If you've been in business for a while then you've probably learnt all this already. If you haven't you might end up learning it the hard way.
A lot of business relationships are built on "trust". In many respects the concept of "trust" is quite intangible. But it's one of those things that you come to rely on instinctively. So when a vendor (or customer) has built up a degree of "trust" with you (or vice-versa) you're able to conduct business. Without a certain degree of it you probably wouldn't be able to operate.
Unfortunately, at times, the harsh reality is that "trust" is simply not enough.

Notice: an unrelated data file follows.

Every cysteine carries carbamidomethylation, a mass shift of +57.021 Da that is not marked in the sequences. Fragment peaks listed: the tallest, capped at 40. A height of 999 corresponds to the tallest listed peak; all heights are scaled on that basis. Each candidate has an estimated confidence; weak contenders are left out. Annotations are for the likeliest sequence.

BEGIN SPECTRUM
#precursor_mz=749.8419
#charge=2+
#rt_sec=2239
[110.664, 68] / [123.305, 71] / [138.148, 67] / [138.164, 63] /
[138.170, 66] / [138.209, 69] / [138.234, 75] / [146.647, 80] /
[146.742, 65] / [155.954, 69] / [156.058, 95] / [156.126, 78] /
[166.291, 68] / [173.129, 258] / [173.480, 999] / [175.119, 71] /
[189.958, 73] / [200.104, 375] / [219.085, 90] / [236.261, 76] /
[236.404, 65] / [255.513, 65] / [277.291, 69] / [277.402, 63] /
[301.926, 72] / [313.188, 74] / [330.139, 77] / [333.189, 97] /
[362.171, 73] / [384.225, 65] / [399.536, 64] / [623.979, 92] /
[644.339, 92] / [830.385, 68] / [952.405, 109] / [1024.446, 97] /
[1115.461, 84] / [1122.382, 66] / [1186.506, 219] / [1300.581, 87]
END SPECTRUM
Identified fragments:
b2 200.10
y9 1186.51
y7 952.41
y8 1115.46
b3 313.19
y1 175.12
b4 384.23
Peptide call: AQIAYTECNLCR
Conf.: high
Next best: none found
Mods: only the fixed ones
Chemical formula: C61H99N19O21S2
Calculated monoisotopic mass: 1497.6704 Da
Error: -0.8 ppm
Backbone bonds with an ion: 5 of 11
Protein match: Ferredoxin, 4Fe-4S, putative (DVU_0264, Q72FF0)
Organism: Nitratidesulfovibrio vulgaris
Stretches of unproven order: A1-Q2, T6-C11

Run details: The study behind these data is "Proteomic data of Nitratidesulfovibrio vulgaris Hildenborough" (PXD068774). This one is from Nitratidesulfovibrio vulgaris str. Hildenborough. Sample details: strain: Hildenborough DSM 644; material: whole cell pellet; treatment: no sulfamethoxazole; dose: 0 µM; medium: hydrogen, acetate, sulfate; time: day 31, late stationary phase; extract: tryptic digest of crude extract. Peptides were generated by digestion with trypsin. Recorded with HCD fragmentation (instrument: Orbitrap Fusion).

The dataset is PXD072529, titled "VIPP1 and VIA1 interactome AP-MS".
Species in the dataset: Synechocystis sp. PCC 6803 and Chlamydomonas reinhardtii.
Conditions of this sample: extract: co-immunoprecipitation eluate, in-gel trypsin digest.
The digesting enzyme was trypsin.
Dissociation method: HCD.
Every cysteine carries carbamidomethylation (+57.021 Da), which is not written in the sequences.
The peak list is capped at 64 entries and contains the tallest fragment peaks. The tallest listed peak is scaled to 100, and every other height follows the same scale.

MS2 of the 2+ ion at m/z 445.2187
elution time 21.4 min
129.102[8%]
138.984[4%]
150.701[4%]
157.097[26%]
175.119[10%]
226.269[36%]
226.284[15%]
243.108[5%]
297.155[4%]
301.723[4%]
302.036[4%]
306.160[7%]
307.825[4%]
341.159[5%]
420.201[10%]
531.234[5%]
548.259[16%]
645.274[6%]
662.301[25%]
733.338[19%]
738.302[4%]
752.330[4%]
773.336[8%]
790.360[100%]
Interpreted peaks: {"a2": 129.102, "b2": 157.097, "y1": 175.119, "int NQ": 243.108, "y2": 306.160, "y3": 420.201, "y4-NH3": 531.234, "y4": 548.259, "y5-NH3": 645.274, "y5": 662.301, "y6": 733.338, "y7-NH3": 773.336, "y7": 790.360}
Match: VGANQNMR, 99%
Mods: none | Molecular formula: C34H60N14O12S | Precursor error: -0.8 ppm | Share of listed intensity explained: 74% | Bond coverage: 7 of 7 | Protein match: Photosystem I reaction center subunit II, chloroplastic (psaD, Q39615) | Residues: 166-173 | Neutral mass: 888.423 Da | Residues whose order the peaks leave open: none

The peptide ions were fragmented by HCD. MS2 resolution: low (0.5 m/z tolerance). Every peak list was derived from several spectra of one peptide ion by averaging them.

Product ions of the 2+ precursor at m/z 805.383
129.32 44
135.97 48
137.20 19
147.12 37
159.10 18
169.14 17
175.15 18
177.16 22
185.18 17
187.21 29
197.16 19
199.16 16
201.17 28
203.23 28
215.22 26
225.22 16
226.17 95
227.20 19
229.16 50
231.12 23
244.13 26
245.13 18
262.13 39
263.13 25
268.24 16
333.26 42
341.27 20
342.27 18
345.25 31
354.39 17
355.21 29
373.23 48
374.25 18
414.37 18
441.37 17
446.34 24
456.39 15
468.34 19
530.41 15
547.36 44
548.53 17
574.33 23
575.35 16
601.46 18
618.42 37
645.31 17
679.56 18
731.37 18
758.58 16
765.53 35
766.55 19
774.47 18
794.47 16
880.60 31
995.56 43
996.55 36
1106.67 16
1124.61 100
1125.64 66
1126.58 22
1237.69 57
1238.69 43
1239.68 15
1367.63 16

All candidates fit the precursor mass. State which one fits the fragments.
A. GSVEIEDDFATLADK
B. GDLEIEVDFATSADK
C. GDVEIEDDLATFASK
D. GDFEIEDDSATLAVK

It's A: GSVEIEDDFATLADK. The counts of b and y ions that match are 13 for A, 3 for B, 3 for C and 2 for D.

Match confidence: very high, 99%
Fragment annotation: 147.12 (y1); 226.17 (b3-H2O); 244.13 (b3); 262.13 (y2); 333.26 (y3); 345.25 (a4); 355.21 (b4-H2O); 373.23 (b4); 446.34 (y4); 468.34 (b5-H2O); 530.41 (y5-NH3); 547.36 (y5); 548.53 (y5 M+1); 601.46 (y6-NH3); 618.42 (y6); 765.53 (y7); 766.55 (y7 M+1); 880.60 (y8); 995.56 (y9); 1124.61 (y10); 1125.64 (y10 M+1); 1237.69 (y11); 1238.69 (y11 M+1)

A person's "word" is not good enough.
You need to get everything in writing and be sure that you can take action should they fail to meet their commitments to you.
A simple handshake or verbal agreement just simply won't cut it at times.
It's unfortunate. But it's reality.
Over the past 10 years or so that I've been in business I've been let down several times, but only once or twice has someone blatantly lied to my face.
It happened again recently and it was nasty. I'm not sure what the outcome of the latest "issue" we've run into will be exactly, but there is a lesson to be learnt.
Simple trust is not always enough.
I'm not sure what *is* enough. A contract can help, though even those can be ignored by companies that are facing bankruptcy, which in the current economy is a real risk.